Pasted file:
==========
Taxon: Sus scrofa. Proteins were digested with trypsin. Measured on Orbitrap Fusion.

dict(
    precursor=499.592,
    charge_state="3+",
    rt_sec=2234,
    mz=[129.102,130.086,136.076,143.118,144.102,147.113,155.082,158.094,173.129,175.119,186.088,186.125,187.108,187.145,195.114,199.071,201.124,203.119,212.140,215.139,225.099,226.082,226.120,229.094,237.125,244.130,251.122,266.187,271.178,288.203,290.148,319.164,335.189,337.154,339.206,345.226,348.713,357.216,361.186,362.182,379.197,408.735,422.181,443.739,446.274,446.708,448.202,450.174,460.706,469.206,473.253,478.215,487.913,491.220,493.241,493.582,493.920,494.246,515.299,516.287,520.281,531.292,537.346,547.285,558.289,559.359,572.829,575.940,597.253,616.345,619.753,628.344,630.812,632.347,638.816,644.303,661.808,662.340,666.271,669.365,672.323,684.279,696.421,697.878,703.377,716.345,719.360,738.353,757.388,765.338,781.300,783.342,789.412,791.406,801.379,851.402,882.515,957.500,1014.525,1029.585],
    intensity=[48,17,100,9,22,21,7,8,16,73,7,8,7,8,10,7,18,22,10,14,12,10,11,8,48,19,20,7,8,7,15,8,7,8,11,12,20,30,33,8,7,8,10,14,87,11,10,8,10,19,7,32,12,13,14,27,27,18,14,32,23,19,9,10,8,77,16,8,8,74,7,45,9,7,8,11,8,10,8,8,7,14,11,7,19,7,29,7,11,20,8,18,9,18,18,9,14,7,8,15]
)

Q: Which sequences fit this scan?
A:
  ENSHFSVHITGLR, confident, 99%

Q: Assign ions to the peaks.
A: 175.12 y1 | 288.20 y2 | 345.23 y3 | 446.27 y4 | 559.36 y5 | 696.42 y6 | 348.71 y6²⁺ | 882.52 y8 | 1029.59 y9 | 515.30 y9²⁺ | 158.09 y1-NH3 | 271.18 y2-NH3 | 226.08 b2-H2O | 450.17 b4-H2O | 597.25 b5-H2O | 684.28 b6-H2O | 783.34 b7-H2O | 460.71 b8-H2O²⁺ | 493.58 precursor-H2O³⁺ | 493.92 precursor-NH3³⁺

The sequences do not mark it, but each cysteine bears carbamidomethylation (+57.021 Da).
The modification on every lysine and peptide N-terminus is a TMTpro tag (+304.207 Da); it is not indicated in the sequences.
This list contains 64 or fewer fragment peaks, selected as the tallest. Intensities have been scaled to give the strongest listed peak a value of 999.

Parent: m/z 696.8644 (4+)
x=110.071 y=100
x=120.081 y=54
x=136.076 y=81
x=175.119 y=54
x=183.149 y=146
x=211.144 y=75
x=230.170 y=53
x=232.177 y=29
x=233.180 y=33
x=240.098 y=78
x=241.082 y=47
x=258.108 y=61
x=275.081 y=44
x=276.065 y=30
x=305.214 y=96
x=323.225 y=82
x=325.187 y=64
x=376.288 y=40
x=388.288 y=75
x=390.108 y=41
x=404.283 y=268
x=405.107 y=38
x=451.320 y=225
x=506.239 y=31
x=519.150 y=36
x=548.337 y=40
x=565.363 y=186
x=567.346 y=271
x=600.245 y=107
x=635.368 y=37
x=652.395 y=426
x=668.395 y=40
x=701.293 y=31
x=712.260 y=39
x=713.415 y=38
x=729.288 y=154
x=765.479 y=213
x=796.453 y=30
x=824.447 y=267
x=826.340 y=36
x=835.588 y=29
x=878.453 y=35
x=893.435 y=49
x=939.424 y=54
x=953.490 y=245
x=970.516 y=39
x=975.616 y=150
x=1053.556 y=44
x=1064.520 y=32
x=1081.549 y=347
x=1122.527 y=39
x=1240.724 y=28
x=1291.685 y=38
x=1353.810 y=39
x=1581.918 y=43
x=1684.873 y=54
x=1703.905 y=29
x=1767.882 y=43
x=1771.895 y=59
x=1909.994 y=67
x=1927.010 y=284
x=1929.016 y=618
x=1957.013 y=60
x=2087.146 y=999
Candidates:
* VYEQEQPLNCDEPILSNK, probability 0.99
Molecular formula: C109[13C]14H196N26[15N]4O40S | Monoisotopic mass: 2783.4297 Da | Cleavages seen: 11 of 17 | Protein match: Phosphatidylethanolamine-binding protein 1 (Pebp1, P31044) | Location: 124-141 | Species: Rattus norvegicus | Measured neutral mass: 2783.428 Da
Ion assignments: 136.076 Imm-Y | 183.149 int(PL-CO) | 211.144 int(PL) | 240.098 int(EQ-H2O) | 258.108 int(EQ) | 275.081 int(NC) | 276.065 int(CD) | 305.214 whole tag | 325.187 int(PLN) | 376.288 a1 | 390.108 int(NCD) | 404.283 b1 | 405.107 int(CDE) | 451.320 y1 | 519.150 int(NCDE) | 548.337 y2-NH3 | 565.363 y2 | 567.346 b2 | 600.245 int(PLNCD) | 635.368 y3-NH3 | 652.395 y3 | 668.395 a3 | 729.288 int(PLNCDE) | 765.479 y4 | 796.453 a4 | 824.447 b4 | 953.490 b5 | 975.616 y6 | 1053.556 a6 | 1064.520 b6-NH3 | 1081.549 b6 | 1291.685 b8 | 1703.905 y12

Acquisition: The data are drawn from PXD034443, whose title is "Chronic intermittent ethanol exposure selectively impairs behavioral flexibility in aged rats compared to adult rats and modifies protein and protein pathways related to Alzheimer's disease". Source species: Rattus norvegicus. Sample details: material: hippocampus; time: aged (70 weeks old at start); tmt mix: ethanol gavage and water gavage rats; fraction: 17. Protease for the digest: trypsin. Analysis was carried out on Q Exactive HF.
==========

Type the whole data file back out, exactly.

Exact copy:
Taxon: Sus scrofa. Proteins were digested with trypsin. Measured on Orbitrap Fusion.

dict(
    precursor=499.592,
    charge_state="3+",
    rt_sec=2234,
    mz=[129.102,130.086,136.076,143.118,144.102,147.113,155.082,158.094,173.129,175.119,186.088,186.125,187.108,187.145,195.114,199.071,201.124,203.119,212.140,215.139,225.099,226.082,226.120,229.094,237.125,244.130,251.122,266.187,271.178,288.203,290.148,319.164,335.189,337.154,339.206,345.226,348.713,357.216,361.186,362.182,379.197,408.735,422.181,443.739,446.274,446.708,448.202,450.174,460.706,469.206,473.253,478.215,487.913,491.220,493.241,493.582,493.920,494.246,515.299,516.287,520.281,531.292,537.346,547.285,558.289,559.359,572.829,575.940,597.253,616.345,619.753,628.344,630.812,632.347,638.816,644.303,661.808,662.340,666.271,669.365,672.323,684.279,696.421,697.878,703.377,716.345,719.360,738.353,757.388,765.338,781.300,783.342,789.412,791.406,801.379,851.402,882.515,957.500,1014.525,1029.585],
    intensity=[48,17,100,9,22,21,7,8,16,73,7,8,7,8,10,7,18,22,10,14,12,10,11,8,48,19,20,7,8,7,15,8,7,8,11,12,20,30,33,8,7,8,10,14,87,11,10,8,10,19,7,32,12,13,14,27,27,18,14,32,23,19,9,10,8,77,16,8,8,74,7,45,9,7,8,11,8,10,8,8,7,14,11,7,19,7,29,7,11,20,8,18,9,18,18,9,14,7,8,15]
)

Q: Which sequences fit this scan?
A:
  ENSHFSVHITGLR, confident, 99%

Q: Assign ions to the peaks.
A: 175.12 y1 | 288.20 y2 | 345.23 y3 | 446.27 y4 | 559.36 y5 | 696.42 y6 | 348.71 y6²⁺ | 882.52 y8 | 1029.59 y9 | 515.30 y9²⁺ | 158.09 y1-NH3 | 271.18 y2-NH3 | 226.08 b2-H2O | 450.17 b4-H2O | 597.25 b5-H2O | 684.28 b6-H2O | 783.34 b7-H2O | 460.71 b8-H2O²⁺ | 493.58 precursor-H2O³⁺ | 493.92 precursor-NH3³⁺

The sequences do not mark it, but each cysteine bears carbamidomethylation (+57.021 Da).
The modification on every lysine and peptide N-terminus is a TMTpro tag (+304.207 Da); it is not indicated in the sequences.
This list contains 64 or fewer fragment peaks, selected as the tallest. Intensities have been scaled to give the strongest listed peak a value of 999.

Parent: m/z 696.8644 (4+)
x=110.071 y=100
x=120.081 y=54
x=136.076 y=81
x=175.119 y=54
x=183.149 y=146
x=211.144 y=75
x=230.170 y=53
x=232.177 y=29
x=233.180 y=33
x=240.098 y=78
x=241.082 y=47
x=258.108 y=61
x=275.081 y=44
x=276.065 y=30
x=305.214 y=96
x=323.225 y=82
x=325.187 y=64
x=376.288 y=40
x=388.288 y=75
x=390.108 y=41
x=404.283 y=268
x=405.107 y=38
x=451.320 y=225
x=506.239 y=31
x=519.150 y=36
x=548.337 y=40
x=565.363 y=186
x=567.346 y=271
x=600.245 y=107
x=635.368 y=37
x=652.395 y=426
x=668.395 y=40
x=701.293 y=31
x=712.260 y=39
x=713.415 y=38
x=729.288 y=154
x=765.479 y=213
x=796.453 y=30
x=824.447 y=267
x=826.340 y=36
x=835.588 y=29
x=878.453 y=35
x=893.435 y=49
x=939.424 y=54
x=953.490 y=245
x=970.516 y=39
x=975.616 y=150
x=1053.556 y=44
x=1064.520 y=32
x=1081.549 y=347
x=1122.527 y=39
x=1240.724 y=28
x=1291.685 y=38
x=1353.810 y=39
x=1581.918 y=43
x=1684.873 y=54
x=1703.905 y=29
x=1767.882 y=43
x=1771.895 y=59
x=1909.994 y=67
x=1927.010 y=284
x=1929.016 y=618
x=1957.013 y=60
x=2087.146 y=999
Candidates:
* VYEQEQPLNCDEPILSNK, probability 0.99
Molecular formula: C109[13C]14H196N26[15N]4O40S | Monoisotopic mass: 2783.4297 Da | Cleavages seen: 11 of 17 | Protein match: Phosphatidylethanolamine-binding protein 1 (Pebp1, P31044) | Location: 124-141 | Species: Rattus norvegicus | Measured neutral mass: 2783.428 Da
Ion assignments: 136.076 Imm-Y | 183.149 int(PL-CO) | 211.144 int(PL) | 240.098 int(EQ-H2O) | 258.108 int(EQ) | 275.081 int(NC) | 276.065 int(CD) | 305.214 whole tag | 325.187 int(PLN) | 376.288 a1 | 390.108 int(NCD) | 404.283 b1 | 405.107 int(CDE) | 451.320 y1 | 519.150 int(NCDE) | 548.337 y2-NH3 | 565.363 y2 | 567.346 b2 | 600.245 int(PLNCD) | 635.368 y3-NH3 | 652.395 y3 | 668.395 a3 | 729.288 int(PLNCDE) | 765.479 y4 | 796.453 a4 | 824.447 b4 | 953.490 b5 | 975.616 y6 | 1053.556 a6 | 1064.520 b6-NH3 | 1081.549 b6 | 1291.685 b8 | 1703.905 y12

Acquisition: The data are drawn from PXD034443, whose title is "Chronic intermittent ethanol exposure selectively impairs behavioral flexibility in aged rats compared to adult rats and modifies protein and protein pathways related to Alzheimer's disease". Source species: Rattus norvegicus. Sample details: material: hippocampus; time: aged (70 weeks old at start); tmt mix: ethanol gavage and water gavage rats; fraction: 17. Protease for the digest: trypsin. Analysis was carried out on Q Exactive HF.